[Bitcoin-development] A critique of bitcoin open source community

Gregory Maxwell gmaxwell at gmail.com
Sat Oct 19 20:40:10 UTC 2013


On Sat, Oct 19, 2013 at 9:38 AM, Mitar <mmitar at gmail.com> wrote:
> Hi!
> Interesting read:
> http://courses.ischool.berkeley.edu/i290m-ocpp/site/article/nmerrill-assign3.html

Hopefully Nick will show up someplace and offer some specific pointers
to where we failed him.

The only interaction I can find from him on IRC is in #bitcoin, rather
than #bitcoin-dev:

--- Day changed Mon Sep 16 2013
11:45 < csmpls> Hi, I'm interested in contributing to the official
bitcoin project. Is there a mailing list I can join?
11:46 < neo2> csmpls, contributing how?
11:47 < csmpls> neo2 - probably start by approaching a low priority
issue like this one https://github.com/bitcoin/bitcoin/issues/2545
11:48 < michagogo> csmpls: There *is* a mailing list
11:48 < michagogo> ;;google bitcoin-dev mailing list
11:48 <@gribble> SourceForge.net: Bitcoin: bitcoin-development:
<http://sourceforge.net/mailarchive/forum.php?forum_name=bitcoin-development>;
Bitcoin-development Info
11:48 < csmpls> Great, thanks.
11:48 < michagogo> I don't know how active it is, though
11:49 < michagogo> There's also the #bitcoin-dev channel

I got involved with Bitcoin without previously interacting with other
contributors (AFAIK) and maybe things have changed in ways invisibly
to me. But I don't think so. Michagogo, who was answering there, is a
newer participant and I don't think anyone knows him from anywhere.
Certainly if things have become less welcome to new participants that
would be bad.

I can point out a number of other recent contributors who, as far as I
can tell, just showed up and stared contributing.  But I don't think
that the existence of exceptions is sufficiently strong evidence that
there isn't a problem.

The specific complaints I can extract from that article are:

"I wasn't even allowed to edit the wiki"

I'm confused about this, if he's referring to en.bitcoin.it.  Editing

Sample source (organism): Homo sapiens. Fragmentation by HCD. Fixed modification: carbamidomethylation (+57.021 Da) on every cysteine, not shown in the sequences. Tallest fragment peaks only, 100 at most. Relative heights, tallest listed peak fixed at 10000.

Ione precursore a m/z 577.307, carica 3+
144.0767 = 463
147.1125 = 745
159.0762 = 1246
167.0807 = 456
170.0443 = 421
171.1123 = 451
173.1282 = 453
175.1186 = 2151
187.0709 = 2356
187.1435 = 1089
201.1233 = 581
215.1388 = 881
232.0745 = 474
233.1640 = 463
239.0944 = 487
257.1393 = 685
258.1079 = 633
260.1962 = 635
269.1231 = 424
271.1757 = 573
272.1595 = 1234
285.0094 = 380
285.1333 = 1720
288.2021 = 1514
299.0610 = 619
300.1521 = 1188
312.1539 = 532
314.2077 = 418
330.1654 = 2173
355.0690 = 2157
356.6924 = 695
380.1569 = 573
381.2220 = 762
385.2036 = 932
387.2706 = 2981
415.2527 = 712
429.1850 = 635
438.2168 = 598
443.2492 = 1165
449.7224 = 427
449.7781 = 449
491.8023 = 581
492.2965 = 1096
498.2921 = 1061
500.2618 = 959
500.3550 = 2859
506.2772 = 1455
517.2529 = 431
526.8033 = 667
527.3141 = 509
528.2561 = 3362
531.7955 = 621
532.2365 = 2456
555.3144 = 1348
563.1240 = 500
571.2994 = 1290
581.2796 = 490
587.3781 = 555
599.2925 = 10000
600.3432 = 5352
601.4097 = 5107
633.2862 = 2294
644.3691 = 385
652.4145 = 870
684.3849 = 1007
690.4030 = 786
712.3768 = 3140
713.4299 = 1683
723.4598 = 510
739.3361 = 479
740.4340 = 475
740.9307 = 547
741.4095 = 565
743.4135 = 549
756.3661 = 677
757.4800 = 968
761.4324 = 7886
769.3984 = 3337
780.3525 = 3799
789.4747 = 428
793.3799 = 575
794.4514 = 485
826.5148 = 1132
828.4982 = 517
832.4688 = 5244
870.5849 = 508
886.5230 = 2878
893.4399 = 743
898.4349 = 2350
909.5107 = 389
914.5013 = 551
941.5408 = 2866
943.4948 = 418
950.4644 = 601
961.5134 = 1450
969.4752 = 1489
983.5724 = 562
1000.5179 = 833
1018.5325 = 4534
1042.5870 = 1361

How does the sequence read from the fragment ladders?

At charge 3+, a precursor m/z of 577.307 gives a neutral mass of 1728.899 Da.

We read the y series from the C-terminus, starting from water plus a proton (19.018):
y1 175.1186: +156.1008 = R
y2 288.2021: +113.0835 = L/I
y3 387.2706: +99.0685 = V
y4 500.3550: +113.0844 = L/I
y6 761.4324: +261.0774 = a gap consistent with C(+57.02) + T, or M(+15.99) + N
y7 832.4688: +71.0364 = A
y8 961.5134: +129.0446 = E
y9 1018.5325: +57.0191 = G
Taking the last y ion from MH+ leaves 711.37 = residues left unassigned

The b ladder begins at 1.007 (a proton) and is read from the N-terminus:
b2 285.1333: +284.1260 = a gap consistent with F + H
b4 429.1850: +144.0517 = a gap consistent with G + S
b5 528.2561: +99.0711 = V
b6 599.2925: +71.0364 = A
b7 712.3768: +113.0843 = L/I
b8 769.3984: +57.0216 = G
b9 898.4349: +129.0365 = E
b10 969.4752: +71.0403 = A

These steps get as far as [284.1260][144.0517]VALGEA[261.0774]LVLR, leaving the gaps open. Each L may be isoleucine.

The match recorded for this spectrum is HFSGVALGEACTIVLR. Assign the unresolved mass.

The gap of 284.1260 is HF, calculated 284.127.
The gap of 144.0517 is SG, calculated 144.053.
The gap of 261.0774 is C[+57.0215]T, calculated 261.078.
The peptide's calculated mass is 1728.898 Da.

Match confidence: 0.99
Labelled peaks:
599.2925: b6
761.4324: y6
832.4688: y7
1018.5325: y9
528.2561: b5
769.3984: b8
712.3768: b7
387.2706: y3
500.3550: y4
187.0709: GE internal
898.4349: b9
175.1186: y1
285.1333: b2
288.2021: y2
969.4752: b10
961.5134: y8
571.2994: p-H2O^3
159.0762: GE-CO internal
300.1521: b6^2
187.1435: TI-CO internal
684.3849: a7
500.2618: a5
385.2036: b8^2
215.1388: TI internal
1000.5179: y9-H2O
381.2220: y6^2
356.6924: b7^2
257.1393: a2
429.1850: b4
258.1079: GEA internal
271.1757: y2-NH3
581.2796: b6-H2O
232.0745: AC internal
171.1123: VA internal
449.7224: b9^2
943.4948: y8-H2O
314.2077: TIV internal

it is open to anyone who is willing to pay the 0.01
(https://en.bitcoin.it/wiki/BitcoinPayment) anti-spam fee. This isn't
a policy set by the bitcoin development community, though I'm not sure
that its a terrible one. I've both paid it on behalf of other users
and made edits on behalf of people who didn't want to go to it.  At
least relative to some policy which requires actual approval the
payment antispam is at least open to anyone with Bitcoin.

"My IRC questions about issues on the github page were never answered"

Without a nick I'm unable to find more than the above, unfortunately.
So I don't yet know what we need to improve there.

"#bitcoin-dev would rather talk about conspiracies, or about
destroying other cryptocurrencies"

I've been pretty aggressive about punting out offtopic conversation
from #bitcoin-dev lately. Enough that I worried that my actions would
be the inspiration for this complaint. Much of the time discussion
like that is brought in and primarily continued by people who are not
active in the development community at all, but deflecting it to other
challenge without creating a hostile environment (or one that merely
feels hostile to new people) is hard.  Nicks comments themselves may
be a useful thing for me to show to people in the future on that
point.

"Bitcoiners are a bunch of paranoid, anti-authoritarian nutjobs"

I actually don't think that this stereotype accurately reflects the
development community. (In fact, I personally enjoy the great sport of
being called a statist by some of these aformentioned jutjobs, but
none of them are developers). On his other article Nick also asserts
"Most contributors hide their identities", but this is factually
untrue as far as I can tell. (In that same article he writes,
"Bitcoin's core code is written in Typescript, which is compiled into
C++"…)

"I looked at the many items sitting in pull request purgatory"

Many of the long standing pull requests are actually created by people
with direct commit access.  We use a model which has a relatively long
pipeline, a fact which I think is justified by the safety
criticialness of the software and our current shortages of active
review. Hopefully long term motion towards increased codebase
modularity will allow faster merging of "safe" changes.

But I suspect there will always be a backlog, at least of "unsafe" changes.

Which brings me to,

"I didn't even know what I had to do"

Above all, I think the most important takeaway from this is that we
need to have better introductory materials.

One obvious place to put them would be
http://bitcoin.org/en/development  but the IRC question makes me
believe that Nick hadn't actually found that page, it's a little
buried.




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